If you're headed to Peru any time soon, we've got good news for you. There's legal poker in Peru. Yep! You can still get your poker fix when in Peru. Phew! It is spread in three poker rooms in Lima, the nation's capital. All three rooms are conveniently located within an easy walk of one another, in the upscale neighborhood of Miraflores. Two are less than a block apart, making it possible to sample them all during even a brief stay in the city.
Peru uses the sol for currency. Currently the conversion rate is a little over 3 soles to $1 USD. Even so, some of the poker that's spread is spread in dollars. Following Peruvian usage, I will use "S/." to indicate soles (and "$" for dollars).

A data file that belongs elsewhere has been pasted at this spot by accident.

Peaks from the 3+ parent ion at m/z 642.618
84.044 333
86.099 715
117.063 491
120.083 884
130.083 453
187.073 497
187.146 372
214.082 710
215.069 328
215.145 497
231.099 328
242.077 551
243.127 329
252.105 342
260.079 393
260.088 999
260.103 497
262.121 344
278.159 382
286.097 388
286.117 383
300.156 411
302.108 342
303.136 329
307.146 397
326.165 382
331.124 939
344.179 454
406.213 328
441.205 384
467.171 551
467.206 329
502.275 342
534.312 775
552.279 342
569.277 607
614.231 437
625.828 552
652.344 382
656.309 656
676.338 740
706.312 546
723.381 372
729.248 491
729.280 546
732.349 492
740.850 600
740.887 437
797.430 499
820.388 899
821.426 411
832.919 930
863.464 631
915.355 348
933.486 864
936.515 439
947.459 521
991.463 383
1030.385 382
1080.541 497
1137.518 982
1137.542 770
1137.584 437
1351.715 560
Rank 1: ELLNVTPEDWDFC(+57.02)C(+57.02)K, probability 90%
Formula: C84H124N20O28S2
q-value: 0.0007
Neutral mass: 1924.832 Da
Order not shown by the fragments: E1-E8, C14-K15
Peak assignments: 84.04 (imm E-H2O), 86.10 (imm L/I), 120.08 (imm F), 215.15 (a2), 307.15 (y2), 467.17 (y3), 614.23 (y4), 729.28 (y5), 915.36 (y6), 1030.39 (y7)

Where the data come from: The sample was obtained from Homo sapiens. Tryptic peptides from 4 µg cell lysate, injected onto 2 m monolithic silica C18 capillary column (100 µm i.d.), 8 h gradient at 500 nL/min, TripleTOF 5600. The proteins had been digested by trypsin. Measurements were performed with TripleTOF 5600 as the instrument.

Changing dollars into soles and back again is very easy, and with little to no risk of getting a bad rate. The casinos all offer the official bank rate when you buy your soles (provided you are planning on using the currency in the casino). They also give you the bank rate when you buy back your dollars, even without a receipt for the original transaction. That's exactly what I did. In other words, unlike in other casinos around the world, no money was lost as a result of changing money from one currency into the other.
The three rooms in Lima are the Fiesta, the Majestic, and the Atlantic City. I visited them all during a recent three-day stay in the city, and here's my report on each of them.
The Fiesta Hotel & Casino
509 Benavides Avenue
+51 (511) 610-4150